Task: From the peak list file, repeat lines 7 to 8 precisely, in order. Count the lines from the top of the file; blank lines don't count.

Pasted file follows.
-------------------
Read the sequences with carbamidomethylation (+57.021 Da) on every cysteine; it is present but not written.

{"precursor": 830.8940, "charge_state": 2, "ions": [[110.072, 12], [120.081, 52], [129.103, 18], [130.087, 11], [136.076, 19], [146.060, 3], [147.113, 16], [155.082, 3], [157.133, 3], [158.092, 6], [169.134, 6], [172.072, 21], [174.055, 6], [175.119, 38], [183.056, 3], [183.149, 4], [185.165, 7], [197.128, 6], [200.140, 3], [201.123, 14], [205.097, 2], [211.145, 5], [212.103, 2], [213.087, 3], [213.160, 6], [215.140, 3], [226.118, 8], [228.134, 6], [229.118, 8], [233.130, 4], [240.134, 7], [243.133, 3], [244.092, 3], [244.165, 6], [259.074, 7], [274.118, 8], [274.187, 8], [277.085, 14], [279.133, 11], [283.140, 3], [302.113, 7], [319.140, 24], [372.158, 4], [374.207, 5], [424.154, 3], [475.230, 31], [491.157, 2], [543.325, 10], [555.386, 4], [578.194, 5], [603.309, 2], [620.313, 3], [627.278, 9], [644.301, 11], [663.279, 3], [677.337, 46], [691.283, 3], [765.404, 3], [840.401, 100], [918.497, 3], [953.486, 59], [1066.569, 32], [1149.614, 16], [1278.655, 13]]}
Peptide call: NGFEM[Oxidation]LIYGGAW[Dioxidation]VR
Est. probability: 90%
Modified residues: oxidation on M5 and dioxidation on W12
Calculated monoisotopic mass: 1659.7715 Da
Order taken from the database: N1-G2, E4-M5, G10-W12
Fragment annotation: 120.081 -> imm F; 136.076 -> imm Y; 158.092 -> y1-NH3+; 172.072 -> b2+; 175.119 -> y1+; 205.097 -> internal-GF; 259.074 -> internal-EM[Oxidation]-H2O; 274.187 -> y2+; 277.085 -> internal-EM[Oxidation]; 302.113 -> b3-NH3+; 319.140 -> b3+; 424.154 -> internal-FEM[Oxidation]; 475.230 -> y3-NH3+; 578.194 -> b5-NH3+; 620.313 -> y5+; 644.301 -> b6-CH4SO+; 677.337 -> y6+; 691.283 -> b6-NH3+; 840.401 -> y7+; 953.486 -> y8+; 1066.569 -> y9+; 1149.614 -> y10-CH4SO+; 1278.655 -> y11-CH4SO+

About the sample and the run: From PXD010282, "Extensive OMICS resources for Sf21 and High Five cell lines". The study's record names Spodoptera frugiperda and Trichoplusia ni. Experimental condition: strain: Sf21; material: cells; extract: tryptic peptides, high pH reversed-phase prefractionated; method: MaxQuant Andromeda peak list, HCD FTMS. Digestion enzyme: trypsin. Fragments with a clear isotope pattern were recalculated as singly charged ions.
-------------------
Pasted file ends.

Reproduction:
Order taken from the database: N1-G2, E4-M5, G10-W12
Fragment annotation: 120.081 -> imm F; 136.076 -> imm Y; 158.092 -> y1-NH3+; 172.072 -> b2+; 175.119 -> y1+; 205.097 -> internal-GF; 259.074 -> internal-EM[Oxidation]-H2O; 274.187 -> y2+; 277.085 -> internal-EM[Oxidation]; 302.113 -> b3-NH3+; 319.140 -> b3+; 424.154 -> internal-FEM[Oxidation]; 475.230 -> y3-NH3+; 578.194 -> b5-NH3+; 620.313 -> y5+; 644.301 -> b6-CH4SO+; 677.337 -> y6+; 691.283 -> b6-NH3+; 840.401 -> y7+; 953.486 -> y8+; 1066.569 -> y9+; 1149.614 -> y10-CH4SO+; 1278.655 -> y11-CH4SO+